A common geophysical fingerprint for a kimberlite pipe near the poles is a circular strong magnetic anomaly, with a gravitational low and an anomalous EM response. The composition of the kimberlite pipes exhibits different physical properties than those of the host rock and forms the basis for a geophysical exploration model.
Kimberlite pipes are generally associated with negative gravity anomalies due to their low density, although some exceptions exist [RW07]. In the Lac de Gras region, pyroclastic units (PK) are highly variable in composition, but are often made up of a mix of fine grain volcaniclastic sediments (tuff, lapilli) and larger xenoliths of country rock. Fragments of wood, shale, siltstone and mudstone clasts are common depending on the style of eruption and depositional environment [Pel97]. Moreover, olivine-rich volcaniclastic sediments are readily altered to clay minerals through low-temperature metamorphism, further contributing to lower the density [Mas99]. Overall, we expect the density of kimberlite pipes to be less than that of the background granitic rock.
The bulk magnetic susceptibility of kimberlite rocks is highly variable and depends largely on the concentration and size of magnetite grains. Intrusive rocks, such as HK and VK units, tend to have a stronger magnetic signature than the host rock and PK kimberlite [PH07] [RW07]. In addition, there has been many documented cases of kimberlite pipes with strong remanent magnetization [Cla83] [Mac85] [Har89] [KS04]. At high latitude, such as in the Lac de Gras region, remanence is clearly identified by the reverse (-) polarity of the field. Therefore, we expect the susceptibility of kimberlite pipes to be higher than that of the background granitic rock, but we must be aware that the response may not by purely induced.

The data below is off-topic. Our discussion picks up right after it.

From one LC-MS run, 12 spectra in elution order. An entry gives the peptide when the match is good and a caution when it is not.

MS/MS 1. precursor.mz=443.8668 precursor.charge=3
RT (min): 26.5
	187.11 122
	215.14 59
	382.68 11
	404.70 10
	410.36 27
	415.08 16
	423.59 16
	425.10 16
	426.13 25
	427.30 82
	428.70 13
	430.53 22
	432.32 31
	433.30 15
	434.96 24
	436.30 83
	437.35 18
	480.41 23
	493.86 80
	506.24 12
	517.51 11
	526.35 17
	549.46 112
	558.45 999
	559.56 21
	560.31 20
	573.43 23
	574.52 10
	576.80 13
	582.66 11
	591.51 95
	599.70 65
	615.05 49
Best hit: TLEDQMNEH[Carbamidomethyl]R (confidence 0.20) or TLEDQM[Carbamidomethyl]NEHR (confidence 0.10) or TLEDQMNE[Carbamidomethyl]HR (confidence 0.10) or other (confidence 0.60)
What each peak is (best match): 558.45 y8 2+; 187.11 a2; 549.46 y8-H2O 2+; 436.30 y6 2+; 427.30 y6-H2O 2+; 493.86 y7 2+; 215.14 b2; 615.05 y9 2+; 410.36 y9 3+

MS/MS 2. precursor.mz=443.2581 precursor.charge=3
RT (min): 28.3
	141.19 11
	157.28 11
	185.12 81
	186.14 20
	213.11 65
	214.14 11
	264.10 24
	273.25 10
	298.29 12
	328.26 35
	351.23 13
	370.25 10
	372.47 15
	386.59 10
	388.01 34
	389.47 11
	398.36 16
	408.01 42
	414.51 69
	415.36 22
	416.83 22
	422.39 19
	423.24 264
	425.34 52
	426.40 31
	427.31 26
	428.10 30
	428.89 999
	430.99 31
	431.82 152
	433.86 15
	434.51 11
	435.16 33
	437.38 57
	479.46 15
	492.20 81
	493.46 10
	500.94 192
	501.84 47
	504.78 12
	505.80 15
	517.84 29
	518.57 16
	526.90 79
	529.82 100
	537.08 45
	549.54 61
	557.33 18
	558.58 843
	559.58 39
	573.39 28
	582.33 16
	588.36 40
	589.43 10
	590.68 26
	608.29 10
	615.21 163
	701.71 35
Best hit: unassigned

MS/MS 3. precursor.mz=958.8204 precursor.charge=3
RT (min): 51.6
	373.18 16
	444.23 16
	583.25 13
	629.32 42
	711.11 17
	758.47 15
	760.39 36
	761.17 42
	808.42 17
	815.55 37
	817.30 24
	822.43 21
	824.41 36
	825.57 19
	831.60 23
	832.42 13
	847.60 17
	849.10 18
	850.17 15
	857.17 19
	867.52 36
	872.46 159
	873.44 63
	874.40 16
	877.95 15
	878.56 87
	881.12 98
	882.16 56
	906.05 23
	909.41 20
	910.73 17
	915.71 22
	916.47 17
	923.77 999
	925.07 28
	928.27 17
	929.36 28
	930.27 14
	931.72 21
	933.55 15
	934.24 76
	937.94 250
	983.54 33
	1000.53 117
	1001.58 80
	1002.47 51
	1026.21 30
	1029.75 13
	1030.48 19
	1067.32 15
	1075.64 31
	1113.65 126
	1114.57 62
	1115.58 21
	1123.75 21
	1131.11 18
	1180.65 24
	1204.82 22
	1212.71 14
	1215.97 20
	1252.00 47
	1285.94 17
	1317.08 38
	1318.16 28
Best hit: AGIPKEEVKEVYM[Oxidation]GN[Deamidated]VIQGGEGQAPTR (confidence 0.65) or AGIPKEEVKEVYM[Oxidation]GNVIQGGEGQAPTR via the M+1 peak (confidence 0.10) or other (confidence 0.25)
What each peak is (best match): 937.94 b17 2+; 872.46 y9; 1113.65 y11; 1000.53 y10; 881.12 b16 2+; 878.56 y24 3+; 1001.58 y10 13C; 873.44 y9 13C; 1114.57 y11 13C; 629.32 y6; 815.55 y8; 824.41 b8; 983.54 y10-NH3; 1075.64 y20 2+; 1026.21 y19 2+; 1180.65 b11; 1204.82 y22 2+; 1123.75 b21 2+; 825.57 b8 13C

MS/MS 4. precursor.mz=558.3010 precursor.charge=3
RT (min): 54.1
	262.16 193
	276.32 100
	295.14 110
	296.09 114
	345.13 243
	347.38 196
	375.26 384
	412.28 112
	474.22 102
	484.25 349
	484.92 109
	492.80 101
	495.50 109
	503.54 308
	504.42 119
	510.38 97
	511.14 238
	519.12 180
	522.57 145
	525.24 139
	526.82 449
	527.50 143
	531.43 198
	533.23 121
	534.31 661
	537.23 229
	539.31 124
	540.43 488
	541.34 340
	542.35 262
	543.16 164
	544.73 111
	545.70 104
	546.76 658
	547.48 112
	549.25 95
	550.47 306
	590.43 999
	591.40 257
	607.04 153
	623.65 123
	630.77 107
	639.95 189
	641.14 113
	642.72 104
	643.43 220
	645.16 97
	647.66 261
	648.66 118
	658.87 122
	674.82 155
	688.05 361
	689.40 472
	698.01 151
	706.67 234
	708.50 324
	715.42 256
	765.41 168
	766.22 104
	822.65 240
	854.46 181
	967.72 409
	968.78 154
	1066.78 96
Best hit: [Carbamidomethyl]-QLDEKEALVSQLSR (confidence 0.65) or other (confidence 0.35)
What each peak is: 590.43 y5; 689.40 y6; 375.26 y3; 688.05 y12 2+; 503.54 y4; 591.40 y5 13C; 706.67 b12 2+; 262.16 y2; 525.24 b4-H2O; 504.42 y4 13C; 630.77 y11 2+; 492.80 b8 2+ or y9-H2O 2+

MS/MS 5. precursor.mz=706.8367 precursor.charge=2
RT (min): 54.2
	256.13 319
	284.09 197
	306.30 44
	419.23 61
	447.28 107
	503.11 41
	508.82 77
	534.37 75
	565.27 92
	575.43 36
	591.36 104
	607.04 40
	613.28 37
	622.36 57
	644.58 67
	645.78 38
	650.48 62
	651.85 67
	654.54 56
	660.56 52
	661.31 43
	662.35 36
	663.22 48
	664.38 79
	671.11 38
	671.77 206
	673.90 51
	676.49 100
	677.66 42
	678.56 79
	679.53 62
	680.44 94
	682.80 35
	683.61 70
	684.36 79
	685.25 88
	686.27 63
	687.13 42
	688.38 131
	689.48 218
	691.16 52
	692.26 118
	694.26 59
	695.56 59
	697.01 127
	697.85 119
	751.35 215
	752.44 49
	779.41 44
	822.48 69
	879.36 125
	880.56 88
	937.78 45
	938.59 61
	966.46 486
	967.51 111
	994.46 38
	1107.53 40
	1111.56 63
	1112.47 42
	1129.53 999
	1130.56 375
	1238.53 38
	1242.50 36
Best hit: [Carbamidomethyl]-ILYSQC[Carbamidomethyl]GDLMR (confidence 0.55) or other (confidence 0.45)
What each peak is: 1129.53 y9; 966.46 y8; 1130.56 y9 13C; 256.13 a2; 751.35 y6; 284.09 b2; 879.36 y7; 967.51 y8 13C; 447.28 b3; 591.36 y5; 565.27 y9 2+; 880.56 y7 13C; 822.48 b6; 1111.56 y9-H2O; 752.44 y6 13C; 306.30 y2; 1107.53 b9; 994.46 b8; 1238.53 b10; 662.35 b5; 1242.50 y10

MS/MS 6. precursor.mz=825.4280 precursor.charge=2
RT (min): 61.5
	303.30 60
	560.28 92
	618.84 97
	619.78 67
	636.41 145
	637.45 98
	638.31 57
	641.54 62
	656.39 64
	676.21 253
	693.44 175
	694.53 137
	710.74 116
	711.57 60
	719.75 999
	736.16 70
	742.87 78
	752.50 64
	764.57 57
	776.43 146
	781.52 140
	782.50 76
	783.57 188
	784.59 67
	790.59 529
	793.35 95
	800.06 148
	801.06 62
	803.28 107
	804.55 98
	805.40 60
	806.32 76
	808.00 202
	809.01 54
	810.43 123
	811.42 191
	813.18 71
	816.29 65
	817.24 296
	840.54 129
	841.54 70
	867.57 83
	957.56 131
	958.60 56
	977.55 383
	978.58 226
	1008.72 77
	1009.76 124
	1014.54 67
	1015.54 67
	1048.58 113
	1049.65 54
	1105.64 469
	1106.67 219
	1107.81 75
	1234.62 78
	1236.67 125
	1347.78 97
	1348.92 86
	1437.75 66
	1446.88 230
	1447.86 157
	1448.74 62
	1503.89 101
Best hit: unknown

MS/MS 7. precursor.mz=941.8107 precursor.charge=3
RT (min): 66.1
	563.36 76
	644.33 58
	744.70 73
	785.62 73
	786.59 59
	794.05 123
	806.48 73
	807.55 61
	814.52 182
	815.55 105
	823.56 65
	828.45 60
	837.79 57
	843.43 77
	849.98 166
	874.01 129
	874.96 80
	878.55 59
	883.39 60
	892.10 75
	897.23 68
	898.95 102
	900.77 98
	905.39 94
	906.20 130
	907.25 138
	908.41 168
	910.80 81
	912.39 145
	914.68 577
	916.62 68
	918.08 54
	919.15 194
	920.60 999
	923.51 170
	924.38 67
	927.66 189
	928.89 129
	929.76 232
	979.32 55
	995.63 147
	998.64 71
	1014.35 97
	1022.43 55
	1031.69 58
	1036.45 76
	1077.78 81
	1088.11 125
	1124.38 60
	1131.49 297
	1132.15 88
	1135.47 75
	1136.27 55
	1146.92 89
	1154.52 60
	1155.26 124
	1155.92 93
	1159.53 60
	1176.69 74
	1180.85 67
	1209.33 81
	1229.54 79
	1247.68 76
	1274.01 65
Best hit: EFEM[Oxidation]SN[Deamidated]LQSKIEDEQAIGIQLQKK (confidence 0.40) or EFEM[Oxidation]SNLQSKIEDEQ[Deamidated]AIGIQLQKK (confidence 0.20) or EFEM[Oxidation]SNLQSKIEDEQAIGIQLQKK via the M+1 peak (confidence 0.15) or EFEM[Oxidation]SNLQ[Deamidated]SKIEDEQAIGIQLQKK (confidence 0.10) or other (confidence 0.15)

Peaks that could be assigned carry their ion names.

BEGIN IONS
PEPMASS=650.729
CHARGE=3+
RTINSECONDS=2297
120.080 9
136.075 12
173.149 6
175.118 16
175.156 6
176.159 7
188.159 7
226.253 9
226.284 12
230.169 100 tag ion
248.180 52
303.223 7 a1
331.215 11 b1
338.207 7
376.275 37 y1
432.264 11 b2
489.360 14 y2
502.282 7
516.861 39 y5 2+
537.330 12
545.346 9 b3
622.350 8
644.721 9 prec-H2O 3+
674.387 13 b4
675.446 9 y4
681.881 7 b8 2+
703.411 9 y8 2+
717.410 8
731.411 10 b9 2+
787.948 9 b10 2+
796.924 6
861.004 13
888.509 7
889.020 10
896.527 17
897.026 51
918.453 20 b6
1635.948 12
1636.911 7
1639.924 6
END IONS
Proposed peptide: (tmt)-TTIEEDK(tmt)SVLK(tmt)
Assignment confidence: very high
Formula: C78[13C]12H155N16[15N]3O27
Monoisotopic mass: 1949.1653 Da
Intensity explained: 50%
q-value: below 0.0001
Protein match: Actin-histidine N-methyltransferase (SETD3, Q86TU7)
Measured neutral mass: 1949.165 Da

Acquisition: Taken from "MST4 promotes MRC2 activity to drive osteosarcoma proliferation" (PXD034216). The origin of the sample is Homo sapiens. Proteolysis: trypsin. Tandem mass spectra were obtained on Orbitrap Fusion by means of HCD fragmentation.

Electrical conduction is relevant to understanding of the geology of kimberlites through a number of routes. First, many kimberlite pipes are filled with olivine-rich volcaniclastic sediments [Mas99] and generally serpentinized through low-temperature metamorphism. Further weathering in the upper region of the kimberlite pipes alters the rock to clay minerals which are conductive compared to the host rocks. Secondly, glacial scouring of the low competency kimberlitic rocks often results in the thick accumulation of glacial till and lake sediments, which are typically conductive. The Lac de Gras region is located in a sub-Arctic region with a documented permafrost layer of variable thickness [GolderALtd14]. Laboratory and field measurements have shown strong dependencies between temperature and the EM response.
From the perspective of kimberlite exploration, little has been done in the past to use chargeability as a diagnostic physical property. Ice and near- surface clays are known to be chargeable. The temperature dependence of conductivity [GS15] and the presence of ice, as well as fine glaciofluvial sediments, can be the sources of chargeability. The resulting IP signal is often considered as “noise” that impedes the interpretation of EM data and it is commonly referred to as IP contamination [KA12]. Recent studies, however, have shown that negative transients in time-domain EM data could be attributed to more interesting geological features [EKE04] [FPO09] [KM12] [KOYM14]. In this study, we will attempt to extract chargeability information from the EM data to characterize the kimberlite rocks.
In summary, we have four physical properties which could be diagnostic in differentiating between kimberlites and host rock, as well as between the different kimberlitic rock types. Overall we expect:
|Table of physical properties for typical kimberlitic rocks found in the Lac de Gras region.|